The Anatolian Journal of Cardiology
Original Investigation

Prognostic Value of Shock Index, Modified Shock Index, and Age-Adjusted Derivatives in Prediction of In-Hospital Mortality in Patients with Acute Decompensated Heart Failure: Persian Registry of Cardiovascular Disease/ Heart Failure Study

1.

Department of Clinical Pharmacy, School of Pharmacy, Shiraz University of Medical Sciences, Shiraz, Iran

2.

Heart Failure Research Center, Cardiovascular Research Institute, Isfahan University of Medical Sciences, Isfahan, Iran

Anatol J Cardiol 2022; 26: 210-217
DOI: 10.5152/AnatolJCardiol.2021.671
Read: 214 Downloads: 79 Published: 01 March 2022

ABSTRACT

Background: Introduction of simple bedside tools for assessing patients’ condition in different settings improves triaging. However, these indices are less frequently used in heart failure. This study aims to evaluate the utility of shock index, age shock index, modified shock index, and age-modified shock index in the prediction of in-hospital mortality in acute decompensated heart failure individuals.

Methods: We conducted this retrospective study on 3652 acute decompensated heart failure individuals in the context of Persian Registry of Cardiovascular Disease/heart failure. Shock index, age shock index, modified shock index, and age-modified shock index were assessed during admission. Receiver operating characteristic curve was used to define the optimum cut-off point. Odds ratio models were used for investigating the association of in-hospital mortality according to each specified cut-off value.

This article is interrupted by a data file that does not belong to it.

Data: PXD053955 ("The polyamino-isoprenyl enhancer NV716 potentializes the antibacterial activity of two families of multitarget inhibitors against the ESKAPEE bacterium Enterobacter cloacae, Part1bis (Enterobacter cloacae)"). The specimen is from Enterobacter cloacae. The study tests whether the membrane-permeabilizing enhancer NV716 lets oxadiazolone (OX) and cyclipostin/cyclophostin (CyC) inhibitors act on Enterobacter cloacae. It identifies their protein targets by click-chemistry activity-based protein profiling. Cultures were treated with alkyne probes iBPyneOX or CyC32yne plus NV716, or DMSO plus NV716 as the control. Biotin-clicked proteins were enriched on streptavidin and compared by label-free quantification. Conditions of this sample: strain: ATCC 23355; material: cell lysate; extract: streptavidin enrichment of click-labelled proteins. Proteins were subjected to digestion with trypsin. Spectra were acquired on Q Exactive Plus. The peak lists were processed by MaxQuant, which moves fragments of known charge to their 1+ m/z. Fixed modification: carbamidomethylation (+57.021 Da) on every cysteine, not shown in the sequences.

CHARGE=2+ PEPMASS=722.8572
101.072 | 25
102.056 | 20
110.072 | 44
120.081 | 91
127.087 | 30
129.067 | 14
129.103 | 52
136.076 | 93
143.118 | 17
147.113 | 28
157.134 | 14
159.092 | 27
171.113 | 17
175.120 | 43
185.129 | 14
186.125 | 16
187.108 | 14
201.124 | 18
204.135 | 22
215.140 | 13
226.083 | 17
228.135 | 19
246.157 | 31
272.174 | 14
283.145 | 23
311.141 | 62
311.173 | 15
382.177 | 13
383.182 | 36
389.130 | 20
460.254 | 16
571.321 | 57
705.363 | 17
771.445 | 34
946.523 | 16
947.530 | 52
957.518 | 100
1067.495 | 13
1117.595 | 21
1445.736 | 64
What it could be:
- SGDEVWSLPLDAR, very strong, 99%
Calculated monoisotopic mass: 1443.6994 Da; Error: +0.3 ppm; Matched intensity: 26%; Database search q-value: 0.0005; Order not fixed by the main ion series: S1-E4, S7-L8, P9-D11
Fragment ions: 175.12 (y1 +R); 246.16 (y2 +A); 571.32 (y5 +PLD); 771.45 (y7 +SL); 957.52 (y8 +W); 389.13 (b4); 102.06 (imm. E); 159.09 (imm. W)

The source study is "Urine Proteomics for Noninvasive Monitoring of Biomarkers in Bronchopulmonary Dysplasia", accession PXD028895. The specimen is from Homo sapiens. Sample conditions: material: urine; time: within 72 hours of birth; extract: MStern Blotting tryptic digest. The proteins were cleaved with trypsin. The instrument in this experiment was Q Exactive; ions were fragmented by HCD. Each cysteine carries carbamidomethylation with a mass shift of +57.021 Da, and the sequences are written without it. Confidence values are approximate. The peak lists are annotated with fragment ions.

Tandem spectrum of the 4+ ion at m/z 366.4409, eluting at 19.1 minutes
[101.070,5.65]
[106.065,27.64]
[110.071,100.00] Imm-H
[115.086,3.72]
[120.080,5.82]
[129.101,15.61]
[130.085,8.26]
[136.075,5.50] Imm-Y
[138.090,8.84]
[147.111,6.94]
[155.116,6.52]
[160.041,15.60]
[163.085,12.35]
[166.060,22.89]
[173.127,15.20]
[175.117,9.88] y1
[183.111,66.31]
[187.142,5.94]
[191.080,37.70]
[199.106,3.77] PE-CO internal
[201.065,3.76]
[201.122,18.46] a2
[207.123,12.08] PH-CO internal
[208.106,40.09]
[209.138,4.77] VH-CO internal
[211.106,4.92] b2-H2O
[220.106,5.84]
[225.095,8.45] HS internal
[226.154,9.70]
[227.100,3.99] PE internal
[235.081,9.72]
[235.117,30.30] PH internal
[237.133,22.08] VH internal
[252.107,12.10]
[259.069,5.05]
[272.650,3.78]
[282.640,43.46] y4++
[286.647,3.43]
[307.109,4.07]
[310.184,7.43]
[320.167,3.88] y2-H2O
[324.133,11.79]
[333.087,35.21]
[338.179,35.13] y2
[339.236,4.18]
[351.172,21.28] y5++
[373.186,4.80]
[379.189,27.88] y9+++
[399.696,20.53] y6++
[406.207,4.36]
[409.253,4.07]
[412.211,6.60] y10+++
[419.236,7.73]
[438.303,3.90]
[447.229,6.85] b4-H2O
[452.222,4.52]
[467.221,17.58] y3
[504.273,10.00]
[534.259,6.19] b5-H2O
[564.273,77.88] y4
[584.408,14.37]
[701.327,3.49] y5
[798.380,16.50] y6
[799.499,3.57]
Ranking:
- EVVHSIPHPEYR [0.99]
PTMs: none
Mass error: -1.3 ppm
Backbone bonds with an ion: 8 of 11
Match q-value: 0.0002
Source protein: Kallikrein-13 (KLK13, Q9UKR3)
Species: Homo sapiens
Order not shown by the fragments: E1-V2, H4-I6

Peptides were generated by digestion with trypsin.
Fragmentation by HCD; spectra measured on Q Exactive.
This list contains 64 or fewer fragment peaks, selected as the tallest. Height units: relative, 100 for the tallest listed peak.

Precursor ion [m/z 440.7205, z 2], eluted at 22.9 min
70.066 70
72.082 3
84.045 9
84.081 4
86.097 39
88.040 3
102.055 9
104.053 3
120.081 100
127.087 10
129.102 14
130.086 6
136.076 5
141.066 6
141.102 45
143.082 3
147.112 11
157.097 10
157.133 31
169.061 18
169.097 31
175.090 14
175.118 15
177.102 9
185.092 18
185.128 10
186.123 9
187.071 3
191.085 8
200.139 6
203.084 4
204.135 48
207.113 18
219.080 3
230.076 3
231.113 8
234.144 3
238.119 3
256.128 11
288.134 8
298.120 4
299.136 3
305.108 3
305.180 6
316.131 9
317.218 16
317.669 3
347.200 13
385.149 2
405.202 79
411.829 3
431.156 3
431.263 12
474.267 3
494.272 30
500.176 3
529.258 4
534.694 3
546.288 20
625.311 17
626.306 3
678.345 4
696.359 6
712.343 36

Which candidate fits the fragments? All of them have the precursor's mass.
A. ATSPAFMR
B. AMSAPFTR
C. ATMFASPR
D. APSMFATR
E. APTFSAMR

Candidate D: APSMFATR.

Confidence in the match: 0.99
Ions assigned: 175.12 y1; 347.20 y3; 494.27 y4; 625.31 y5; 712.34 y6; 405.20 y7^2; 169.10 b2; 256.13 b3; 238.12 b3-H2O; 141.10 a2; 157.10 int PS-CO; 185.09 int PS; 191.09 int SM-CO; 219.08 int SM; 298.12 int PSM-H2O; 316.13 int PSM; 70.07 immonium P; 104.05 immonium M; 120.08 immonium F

Results: Mean age was 70.12 ± 12.56 years (males: 62.6%). Optimum cut-off point for shock index, age shock index, modified shock index, and age-modified shock index were set to be 0.71 (sensitivity: 63%, specificity: 60%), 50.5 (sensitivity: 65%, specificity: 60%), 0.94 (sensitivity: 60%, specificity: 60%), and 66.7 (sensitivity: 62%, specificity: 60%), respectively. Participants with higher shock index derivatives in all domains had significantly higher likelihood of death. Compared to those with shock index, age shock index, modified shock index, and age-modified shock index values of less than cut-off points, adjusted model revealed patients with higher values had 2.59 (95% CI: 1.94-3.46, P< .001), 2.61 (95% CI: 1.95-3.48, P < .001), 2.14 (95% CI: 1.61-2.84, P < .001), and 2.28 (95% CI: 1.72- 3.03, P < .001) times increase in-hospital death risk, respectively.

Conclusions: Shock index, age shock index, modified shock index, and age-modified shock index are simple bedside tools to reliably predict in-hospital mortality in acute decompensated heart failure patients to better prioritize high-risk subjects.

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ISSN 2149-2263 EISSN 2149-2271